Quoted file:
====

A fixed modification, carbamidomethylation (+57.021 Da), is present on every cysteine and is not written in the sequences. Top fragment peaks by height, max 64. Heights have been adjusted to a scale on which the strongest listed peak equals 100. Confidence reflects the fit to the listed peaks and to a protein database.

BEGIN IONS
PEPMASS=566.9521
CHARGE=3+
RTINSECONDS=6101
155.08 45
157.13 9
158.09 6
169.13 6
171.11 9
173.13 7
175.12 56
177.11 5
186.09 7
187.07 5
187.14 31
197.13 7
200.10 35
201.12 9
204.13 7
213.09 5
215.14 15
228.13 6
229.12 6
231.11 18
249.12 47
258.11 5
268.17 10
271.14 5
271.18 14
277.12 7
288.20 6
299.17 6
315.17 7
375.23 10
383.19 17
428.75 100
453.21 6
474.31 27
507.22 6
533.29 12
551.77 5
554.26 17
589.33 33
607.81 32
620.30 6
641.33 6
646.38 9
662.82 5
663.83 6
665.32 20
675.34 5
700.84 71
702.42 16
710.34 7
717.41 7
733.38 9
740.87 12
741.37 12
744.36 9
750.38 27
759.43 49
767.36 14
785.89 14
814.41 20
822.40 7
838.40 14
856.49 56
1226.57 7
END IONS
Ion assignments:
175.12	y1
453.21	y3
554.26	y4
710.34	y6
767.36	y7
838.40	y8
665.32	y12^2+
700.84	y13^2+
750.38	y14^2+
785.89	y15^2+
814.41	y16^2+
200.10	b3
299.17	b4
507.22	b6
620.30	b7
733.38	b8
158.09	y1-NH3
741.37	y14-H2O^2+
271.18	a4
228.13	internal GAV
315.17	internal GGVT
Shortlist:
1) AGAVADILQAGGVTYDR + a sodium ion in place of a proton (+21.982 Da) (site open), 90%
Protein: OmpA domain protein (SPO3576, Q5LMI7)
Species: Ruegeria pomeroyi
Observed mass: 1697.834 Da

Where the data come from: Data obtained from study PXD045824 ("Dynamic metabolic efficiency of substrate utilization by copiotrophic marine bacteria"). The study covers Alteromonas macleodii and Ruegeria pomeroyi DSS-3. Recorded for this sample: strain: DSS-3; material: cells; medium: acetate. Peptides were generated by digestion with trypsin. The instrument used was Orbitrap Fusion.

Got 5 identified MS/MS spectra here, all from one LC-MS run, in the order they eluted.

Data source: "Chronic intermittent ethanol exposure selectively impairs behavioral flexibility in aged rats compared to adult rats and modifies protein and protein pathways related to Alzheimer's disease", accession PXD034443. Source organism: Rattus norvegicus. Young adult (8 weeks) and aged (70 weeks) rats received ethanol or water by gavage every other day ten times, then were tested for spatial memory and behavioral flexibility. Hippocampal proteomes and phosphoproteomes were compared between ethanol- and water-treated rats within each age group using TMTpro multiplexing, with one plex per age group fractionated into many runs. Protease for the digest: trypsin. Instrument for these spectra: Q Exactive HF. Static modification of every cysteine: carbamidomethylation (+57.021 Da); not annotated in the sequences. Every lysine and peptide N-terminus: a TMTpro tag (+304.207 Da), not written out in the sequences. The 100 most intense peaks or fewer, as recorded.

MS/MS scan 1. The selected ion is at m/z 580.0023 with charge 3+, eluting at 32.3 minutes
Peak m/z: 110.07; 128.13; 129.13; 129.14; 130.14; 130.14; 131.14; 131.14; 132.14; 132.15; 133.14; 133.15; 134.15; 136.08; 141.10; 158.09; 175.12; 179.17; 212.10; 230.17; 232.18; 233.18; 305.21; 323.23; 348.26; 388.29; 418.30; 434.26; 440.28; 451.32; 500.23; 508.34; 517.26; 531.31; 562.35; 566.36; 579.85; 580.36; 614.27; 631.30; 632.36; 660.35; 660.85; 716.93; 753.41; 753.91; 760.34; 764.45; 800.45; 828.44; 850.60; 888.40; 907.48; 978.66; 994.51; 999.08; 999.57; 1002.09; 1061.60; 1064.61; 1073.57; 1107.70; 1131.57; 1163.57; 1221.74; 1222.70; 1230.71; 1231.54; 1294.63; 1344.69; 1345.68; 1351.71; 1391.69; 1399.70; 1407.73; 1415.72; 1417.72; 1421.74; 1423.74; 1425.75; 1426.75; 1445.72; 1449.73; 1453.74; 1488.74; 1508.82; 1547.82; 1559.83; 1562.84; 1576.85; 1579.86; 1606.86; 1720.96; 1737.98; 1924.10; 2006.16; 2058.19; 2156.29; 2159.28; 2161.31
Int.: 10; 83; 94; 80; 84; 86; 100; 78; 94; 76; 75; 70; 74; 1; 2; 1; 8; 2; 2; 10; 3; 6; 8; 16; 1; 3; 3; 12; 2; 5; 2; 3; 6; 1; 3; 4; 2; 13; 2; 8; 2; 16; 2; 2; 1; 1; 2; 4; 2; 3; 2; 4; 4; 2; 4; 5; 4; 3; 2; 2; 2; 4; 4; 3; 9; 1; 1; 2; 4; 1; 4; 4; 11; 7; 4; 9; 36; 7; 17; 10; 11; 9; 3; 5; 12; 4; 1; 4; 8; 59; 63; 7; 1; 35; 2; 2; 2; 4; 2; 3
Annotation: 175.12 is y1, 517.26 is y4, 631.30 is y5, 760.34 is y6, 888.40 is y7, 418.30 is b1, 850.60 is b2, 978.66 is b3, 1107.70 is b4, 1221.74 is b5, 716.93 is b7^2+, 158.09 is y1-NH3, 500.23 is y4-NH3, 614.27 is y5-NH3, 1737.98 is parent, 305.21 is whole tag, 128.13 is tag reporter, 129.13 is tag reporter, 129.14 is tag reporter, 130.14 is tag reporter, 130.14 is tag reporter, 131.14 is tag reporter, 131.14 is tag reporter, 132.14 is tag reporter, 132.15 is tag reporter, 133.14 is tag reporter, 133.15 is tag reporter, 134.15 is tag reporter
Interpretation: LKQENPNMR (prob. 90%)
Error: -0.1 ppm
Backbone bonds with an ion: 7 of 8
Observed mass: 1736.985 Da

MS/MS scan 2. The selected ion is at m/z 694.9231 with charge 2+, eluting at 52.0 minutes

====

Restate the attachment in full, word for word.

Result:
A fixed modification, carbamidomethylation (+57.021 Da), is present on every cysteine and is not written in the sequences. Top fragment peaks by height, max 64. Heights have been adjusted to a scale on which the strongest listed peak equals 100. Confidence reflects the fit to the listed peaks and to a protein database.

BEGIN IONS
PEPMASS=566.9521
CHARGE=3+
RTINSECONDS=6101
155.08 45
157.13 9
158.09 6
169.13 6
171.11 9
173.13 7
175.12 56
177.11 5
186.09 7
187.07 5
187.14 31
197.13 7
200.10 35
201.12 9
204.13 7
213.09 5
215.14 15
228.13 6
229.12 6
231.11 18
249.12 47
258.11 5
268.17 10
271.14 5
271.18 14
277.12 7
288.20 6
299.17 6
315.17 7
375.23 10
383.19 17
428.75 100
453.21 6
474.31 27
507.22 6
533.29 12
551.77 5
554.26 17
589.33 33
607.81 32
620.30 6
641.33 6
646.38 9
662.82 5
663.83 6
665.32 20
675.34 5
700.84 71
702.42 16
710.34 7
717.41 7
733.38 9
740.87 12
741.37 12
744.36 9
750.38 27
759.43 49
767.36 14
785.89 14
814.41 20
822.40 7
838.40 14
856.49 56
1226.57 7
END IONS
Ion assignments:
175.12	y1
453.21	y3
554.26	y4
710.34	y6
767.36	y7
838.40	y8
665.32	y12^2+
700.84	y13^2+
750.38	y14^2+
785.89	y15^2+
814.41	y16^2+
200.10	b3
299.17	b4
507.22	b6
620.30	b7
733.38	b8
158.09	y1-NH3
741.37	y14-H2O^2+
271.18	a4
228.13	internal GAV
315.17	internal GGVT
Shortlist:
1) AGAVADILQAGGVTYDR + a sodium ion in place of a proton (+21.982 Da) (site open), 90%
Protein: OmpA domain protein (SPO3576, Q5LMI7)
Species: Ruegeria pomeroyi
Observed mass: 1697.834 Da

Where the data come from: Data obtained from study PXD045824 ("Dynamic metabolic efficiency of substrate utilization by copiotrophic marine bacteria"). The study covers Alteromonas macleodii and Ruegeria pomeroyi DSS-3. Recorded for this sample: strain: DSS-3; material: cells; medium: acetate. Peptides were generated by digestion with trypsin. The instrument used was Orbitrap Fusion.

Got 5 identified MS/MS spectra here, all from one LC-MS run, in the order they eluted.

Data source: "Chronic intermittent ethanol exposure selectively impairs behavioral flexibility in aged rats compared to adult rats and modifies protein and protein pathways related to Alzheimer's disease", accession PXD034443. Source organism: Rattus norvegicus. Young adult (8 weeks) and aged (70 weeks) rats received ethanol or water by gavage every other day ten times, then were tested for spatial memory and behavioral flexibility. Hippocampal proteomes and phosphoproteomes were compared between ethanol- and water-treated rats within each age group using TMTpro multiplexing, with one plex per age group fractionated into many runs. Protease for the digest: trypsin. Instrument for these spectra: Q Exactive HF. Static modification of every cysteine: carbamidomethylation (+57.021 Da); not annotated in the sequences. Every lysine and peptide N-terminus: a TMTpro tag (+304.207 Da), not written out in the sequences. The 100 most intense peaks or fewer, as recorded.

MS/MS scan 1. The selected ion is at m/z 580.0023 with charge 3+, eluting at 32.3 minutes
Peak m/z: 110.07; 128.13; 129.13; 129.14; 130.14; 130.14; 131.14; 131.14; 132.14; 132.15; 133.14; 133.15; 134.15; 136.08; 141.10; 158.09; 175.12; 179.17; 212.10; 230.17; 232.18; 233.18; 305.21; 323.23; 348.26; 388.29; 418.30; 434.26; 440.28; 451.32; 500.23; 508.34; 517.26; 531.31; 562.35; 566.36; 579.85; 580.36; 614.27; 631.30; 632.36; 660.35; 660.85; 716.93; 753.41; 753.91; 760.34; 764.45; 800.45; 828.44; 850.60; 888.40; 907.48; 978.66; 994.51; 999.08; 999.57; 1002.09; 1061.60; 1064.61; 1073.57; 1107.70; 1131.57; 1163.57; 1221.74; 1222.70; 1230.71; 1231.54; 1294.63; 1344.69; 1345.68; 1351.71; 1391.69; 1399.70; 1407.73; 1415.72; 1417.72; 1421.74; 1423.74; 1425.75; 1426.75; 1445.72; 1449.73; 1453.74; 1488.74; 1508.82; 1547.82; 1559.83; 1562.84; 1576.85; 1579.86; 1606.86; 1720.96; 1737.98; 1924.10; 2006.16; 2058.19; 2156.29; 2159.28; 2161.31
Int.: 10; 83; 94; 80; 84; 86; 100; 78; 94; 76; 75; 70; 74; 1; 2; 1; 8; 2; 2; 10; 3; 6; 8; 16; 1; 3; 3; 12; 2; 5; 2; 3; 6; 1; 3; 4; 2; 13; 2; 8; 2; 16; 2; 2; 1; 1; 2; 4; 2; 3; 2; 4; 4; 2; 4; 5; 4; 3; 2; 2; 2; 4; 4; 3; 9; 1; 1; 2; 4; 1; 4; 4; 11; 7; 4; 9; 36; 7; 17; 10; 11; 9; 3; 5; 12; 4; 1; 4; 8; 59; 63; 7; 1; 35; 2; 2; 2; 4; 2; 3
Annotation: 175.12 is y1, 517.26 is y4, 631.30 is y5, 760.34 is y6, 888.40 is y7, 418.30 is b1, 850.60 is b2, 978.66 is b3, 1107.70 is b4, 1221.74 is b5, 716.93 is b7^2+, 158.09 is y1-NH3, 500.23 is y4-NH3, 614.27 is y5-NH3, 1737.98 is parent, 305.21 is whole tag, 128.13 is tag reporter, 129.13 is tag reporter, 129.14 is tag reporter, 130.14 is tag reporter, 130.14 is tag reporter, 131.14 is tag reporter, 131.14 is tag reporter, 132.14 is tag reporter, 132.15 is tag reporter, 133.14 is tag reporter, 133.15 is tag reporter, 134.15 is tag reporter
Interpretation: LKQENPNMR (prob. 90%)
Error: -0.1 ppm
Backbone bonds with an ion: 7 of 8
Observed mass: 1736.985 Da

MS/MS scan 2. The selected ion is at m/z 694.9231 with charge 2+, eluting at 52.0 minutes